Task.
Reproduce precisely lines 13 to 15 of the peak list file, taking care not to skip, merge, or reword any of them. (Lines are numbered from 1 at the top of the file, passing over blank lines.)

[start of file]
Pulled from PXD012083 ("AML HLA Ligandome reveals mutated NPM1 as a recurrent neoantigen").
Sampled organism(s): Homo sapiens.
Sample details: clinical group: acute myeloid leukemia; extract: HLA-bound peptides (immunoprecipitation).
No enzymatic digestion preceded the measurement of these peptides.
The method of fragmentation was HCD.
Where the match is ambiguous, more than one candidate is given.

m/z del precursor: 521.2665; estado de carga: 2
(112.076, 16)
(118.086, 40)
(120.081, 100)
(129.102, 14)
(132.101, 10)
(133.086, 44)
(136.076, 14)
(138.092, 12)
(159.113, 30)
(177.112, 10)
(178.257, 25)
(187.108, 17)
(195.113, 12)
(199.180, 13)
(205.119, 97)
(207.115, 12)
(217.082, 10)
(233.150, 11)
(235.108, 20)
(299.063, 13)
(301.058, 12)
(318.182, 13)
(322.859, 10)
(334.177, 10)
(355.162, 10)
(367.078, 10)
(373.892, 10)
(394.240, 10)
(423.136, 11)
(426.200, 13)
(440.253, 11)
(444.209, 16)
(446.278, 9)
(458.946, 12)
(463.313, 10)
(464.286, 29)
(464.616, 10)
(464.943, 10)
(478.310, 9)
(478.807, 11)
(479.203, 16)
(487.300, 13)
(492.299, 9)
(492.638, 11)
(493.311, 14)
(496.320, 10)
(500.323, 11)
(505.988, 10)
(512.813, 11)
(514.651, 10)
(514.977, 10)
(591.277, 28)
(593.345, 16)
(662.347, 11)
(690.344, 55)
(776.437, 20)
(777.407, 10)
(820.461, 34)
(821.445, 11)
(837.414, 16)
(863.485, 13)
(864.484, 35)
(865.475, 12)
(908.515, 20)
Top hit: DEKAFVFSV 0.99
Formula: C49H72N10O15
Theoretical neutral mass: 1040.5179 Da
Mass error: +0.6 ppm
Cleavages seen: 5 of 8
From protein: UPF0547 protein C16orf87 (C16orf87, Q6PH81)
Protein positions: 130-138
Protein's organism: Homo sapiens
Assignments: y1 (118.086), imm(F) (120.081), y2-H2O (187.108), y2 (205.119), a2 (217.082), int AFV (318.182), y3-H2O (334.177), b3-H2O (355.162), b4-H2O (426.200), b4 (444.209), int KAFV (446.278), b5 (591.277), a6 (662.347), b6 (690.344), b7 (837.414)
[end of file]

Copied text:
(133.086, 44)
(136.076, 14)
(138.092, 12)